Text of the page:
Use 1 cup of hot (or warm) cooked Japanese short grain rice per serving. Add the rice to a small bowl (like a cereal bowl) just big enough to hold it. Jiggle the bowl, moving it in a flat, circular motion, like the motion of a hula hoop, until the rice forms into a ball on its own—a neat kitchen trick Tadashi's mom taught him. This motion packs the rice so it holds together when it grills.
Wet your hands and place the ball of rice between your cupped palms. Now squeeze, flip, and turn the rice ball several times to form it into a triangular shape. This motion takes a little practice, but after a few yaki onigiri, you'll get the hang of it. Make sure not to compact the rice too tight; you want it to just stick together.
Grill yaki onigiri over medium heat. If the fire's too hot, the rice will burn. We like to place the yaki onigiri along the cooler edges of a grill while other foods cook in the hotter center. Watch the rice carefully while it grills; perfect yaki onigiri need constant attention.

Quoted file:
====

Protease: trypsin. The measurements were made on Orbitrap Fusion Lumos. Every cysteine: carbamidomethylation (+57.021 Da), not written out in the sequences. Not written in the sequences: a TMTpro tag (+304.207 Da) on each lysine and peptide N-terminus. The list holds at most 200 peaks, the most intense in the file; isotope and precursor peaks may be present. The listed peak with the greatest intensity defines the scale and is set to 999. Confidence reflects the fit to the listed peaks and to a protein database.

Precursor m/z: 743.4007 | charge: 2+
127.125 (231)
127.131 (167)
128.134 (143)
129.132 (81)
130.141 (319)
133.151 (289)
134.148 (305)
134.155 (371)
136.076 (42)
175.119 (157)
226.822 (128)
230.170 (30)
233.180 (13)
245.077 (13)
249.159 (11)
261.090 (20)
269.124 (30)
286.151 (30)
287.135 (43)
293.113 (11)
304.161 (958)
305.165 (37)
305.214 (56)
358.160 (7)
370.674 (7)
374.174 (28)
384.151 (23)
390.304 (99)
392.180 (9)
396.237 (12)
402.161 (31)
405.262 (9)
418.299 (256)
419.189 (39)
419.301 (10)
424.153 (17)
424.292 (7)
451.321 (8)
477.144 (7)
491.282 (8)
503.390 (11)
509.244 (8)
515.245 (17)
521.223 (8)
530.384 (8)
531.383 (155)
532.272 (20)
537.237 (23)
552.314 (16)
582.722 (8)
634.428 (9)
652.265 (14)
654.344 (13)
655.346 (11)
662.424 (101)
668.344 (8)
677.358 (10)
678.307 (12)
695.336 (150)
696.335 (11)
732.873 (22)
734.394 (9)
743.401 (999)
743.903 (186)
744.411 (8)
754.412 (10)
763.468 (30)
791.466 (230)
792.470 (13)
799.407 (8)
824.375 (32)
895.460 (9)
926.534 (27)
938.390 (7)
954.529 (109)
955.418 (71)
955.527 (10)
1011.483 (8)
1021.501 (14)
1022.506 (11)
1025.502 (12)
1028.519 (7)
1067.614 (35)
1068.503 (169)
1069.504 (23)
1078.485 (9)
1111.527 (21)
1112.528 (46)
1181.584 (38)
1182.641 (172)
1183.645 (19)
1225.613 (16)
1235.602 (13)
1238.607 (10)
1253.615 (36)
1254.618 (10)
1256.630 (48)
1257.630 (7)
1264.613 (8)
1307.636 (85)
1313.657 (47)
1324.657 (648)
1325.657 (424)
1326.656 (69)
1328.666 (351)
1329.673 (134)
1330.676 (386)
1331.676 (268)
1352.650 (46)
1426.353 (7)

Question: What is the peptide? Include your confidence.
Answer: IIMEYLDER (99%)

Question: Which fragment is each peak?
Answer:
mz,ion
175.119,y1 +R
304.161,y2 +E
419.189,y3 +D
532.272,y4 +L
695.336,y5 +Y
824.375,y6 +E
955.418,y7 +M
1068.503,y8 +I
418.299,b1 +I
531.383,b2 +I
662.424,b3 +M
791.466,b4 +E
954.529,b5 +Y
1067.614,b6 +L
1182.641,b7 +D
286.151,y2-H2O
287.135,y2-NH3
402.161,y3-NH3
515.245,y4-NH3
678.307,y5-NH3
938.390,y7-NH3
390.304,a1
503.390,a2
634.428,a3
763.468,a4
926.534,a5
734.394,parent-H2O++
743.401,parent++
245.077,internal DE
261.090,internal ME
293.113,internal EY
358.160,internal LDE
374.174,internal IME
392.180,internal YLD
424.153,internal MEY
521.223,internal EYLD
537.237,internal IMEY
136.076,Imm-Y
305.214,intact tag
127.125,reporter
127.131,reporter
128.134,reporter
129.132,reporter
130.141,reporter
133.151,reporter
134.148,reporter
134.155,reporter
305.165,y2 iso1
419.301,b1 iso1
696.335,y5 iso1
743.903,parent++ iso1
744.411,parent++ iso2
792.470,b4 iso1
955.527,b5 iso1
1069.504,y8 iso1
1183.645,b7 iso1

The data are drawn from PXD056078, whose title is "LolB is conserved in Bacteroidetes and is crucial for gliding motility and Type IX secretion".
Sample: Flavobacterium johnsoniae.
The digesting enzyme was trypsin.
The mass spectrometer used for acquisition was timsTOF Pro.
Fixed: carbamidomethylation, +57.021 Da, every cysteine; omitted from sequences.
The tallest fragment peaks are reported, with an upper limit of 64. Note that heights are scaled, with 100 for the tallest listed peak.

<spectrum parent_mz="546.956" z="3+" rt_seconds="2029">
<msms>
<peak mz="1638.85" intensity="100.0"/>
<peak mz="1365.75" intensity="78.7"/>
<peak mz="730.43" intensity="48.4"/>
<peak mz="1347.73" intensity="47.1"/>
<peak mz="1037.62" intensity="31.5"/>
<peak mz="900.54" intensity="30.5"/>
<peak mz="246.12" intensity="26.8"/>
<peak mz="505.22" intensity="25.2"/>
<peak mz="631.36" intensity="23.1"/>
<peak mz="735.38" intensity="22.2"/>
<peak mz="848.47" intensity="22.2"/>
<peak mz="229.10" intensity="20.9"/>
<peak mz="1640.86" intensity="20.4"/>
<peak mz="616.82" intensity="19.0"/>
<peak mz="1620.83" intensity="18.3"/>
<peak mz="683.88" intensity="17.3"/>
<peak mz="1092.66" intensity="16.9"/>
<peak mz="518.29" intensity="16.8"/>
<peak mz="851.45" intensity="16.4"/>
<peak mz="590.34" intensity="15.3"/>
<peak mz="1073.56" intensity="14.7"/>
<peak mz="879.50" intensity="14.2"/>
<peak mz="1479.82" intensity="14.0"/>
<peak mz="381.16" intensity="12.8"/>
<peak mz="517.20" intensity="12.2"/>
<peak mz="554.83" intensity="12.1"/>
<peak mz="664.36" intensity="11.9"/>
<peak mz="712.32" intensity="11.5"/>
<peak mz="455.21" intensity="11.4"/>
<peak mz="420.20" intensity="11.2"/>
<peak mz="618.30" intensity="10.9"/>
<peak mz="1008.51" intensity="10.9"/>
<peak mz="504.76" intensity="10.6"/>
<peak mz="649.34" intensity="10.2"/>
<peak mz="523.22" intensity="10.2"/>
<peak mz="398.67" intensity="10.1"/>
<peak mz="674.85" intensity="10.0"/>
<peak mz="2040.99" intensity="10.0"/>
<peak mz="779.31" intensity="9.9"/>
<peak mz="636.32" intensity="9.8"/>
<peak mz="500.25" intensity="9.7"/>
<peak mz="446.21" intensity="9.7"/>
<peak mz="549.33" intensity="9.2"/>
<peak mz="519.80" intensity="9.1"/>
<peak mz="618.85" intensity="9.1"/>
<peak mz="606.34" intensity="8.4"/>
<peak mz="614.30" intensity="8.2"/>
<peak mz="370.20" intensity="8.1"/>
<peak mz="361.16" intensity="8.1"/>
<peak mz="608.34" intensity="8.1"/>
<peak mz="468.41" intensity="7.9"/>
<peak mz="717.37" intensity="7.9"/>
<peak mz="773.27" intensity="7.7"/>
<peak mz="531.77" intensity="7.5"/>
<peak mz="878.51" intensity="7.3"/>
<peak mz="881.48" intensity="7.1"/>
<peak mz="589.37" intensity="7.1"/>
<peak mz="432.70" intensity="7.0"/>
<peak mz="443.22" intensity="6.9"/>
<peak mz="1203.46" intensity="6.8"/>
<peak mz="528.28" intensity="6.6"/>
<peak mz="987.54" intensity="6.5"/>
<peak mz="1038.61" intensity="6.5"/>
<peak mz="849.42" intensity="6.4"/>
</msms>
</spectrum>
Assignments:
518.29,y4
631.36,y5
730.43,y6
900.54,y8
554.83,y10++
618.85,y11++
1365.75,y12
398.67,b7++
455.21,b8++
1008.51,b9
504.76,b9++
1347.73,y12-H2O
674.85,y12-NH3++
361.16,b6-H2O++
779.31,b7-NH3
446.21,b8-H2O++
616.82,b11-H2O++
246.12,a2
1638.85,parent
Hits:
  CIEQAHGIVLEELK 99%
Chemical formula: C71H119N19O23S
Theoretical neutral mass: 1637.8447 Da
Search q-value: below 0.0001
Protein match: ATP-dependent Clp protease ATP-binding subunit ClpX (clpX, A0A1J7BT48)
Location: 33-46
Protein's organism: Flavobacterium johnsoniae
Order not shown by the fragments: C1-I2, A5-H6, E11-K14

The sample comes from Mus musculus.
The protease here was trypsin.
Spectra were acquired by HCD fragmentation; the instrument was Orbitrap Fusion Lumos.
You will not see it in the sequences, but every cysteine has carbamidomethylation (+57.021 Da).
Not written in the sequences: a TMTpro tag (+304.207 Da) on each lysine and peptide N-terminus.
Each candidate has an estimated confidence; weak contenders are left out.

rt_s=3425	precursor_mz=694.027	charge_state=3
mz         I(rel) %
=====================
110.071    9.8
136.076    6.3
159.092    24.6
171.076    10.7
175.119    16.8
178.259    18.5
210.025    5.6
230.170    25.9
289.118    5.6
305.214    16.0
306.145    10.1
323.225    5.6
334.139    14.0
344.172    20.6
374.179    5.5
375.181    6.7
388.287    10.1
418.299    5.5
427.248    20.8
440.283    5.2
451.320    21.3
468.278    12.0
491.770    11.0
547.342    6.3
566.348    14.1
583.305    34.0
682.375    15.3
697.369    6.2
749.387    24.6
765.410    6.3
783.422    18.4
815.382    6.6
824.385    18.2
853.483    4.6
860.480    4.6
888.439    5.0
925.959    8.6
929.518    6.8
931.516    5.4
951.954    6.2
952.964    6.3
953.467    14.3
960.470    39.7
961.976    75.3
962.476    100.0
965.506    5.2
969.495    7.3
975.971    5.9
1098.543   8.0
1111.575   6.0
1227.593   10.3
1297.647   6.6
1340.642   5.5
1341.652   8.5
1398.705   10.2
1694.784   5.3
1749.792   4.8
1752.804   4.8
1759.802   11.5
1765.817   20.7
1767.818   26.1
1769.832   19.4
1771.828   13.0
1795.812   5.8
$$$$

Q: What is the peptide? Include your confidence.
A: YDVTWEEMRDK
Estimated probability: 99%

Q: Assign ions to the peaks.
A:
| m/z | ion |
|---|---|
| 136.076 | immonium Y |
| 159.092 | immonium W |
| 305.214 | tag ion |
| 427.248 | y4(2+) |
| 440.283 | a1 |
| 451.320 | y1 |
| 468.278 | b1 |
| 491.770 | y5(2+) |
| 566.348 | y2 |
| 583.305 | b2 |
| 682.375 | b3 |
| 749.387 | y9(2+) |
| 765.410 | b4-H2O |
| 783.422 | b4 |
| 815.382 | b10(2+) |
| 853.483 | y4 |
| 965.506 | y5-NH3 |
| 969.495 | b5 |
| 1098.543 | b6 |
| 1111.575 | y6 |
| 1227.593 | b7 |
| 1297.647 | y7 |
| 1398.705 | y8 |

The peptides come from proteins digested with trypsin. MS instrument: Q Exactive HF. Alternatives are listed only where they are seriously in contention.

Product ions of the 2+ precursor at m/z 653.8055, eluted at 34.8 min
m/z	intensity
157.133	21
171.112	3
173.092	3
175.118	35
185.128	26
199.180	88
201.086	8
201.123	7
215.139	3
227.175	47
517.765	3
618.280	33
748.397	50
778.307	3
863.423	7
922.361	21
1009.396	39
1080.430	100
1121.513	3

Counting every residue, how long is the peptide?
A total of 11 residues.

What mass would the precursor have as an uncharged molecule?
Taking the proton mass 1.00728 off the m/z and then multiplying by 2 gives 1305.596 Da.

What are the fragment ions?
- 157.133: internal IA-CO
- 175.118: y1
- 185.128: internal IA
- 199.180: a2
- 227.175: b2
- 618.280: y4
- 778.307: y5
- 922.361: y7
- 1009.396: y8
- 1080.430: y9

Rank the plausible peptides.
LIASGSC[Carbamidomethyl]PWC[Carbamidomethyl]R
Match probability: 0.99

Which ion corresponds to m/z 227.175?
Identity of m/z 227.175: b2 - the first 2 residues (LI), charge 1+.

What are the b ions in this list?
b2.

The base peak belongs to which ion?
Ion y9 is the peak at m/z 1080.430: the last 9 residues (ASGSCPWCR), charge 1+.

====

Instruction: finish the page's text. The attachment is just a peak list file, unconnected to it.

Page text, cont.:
Reprinted from The Japanese Grill: From Classic Yakitori to Steak, Seafood, and Vegetables by Tadashi Ono and Harris Salat
Chef Sean Brock, author of Heritage, grew up in a town where seed saving was a way of life. "You just saved these seeds not because you were poor, but because you really loved the flavor of a particular tomato or a particular bean," he says.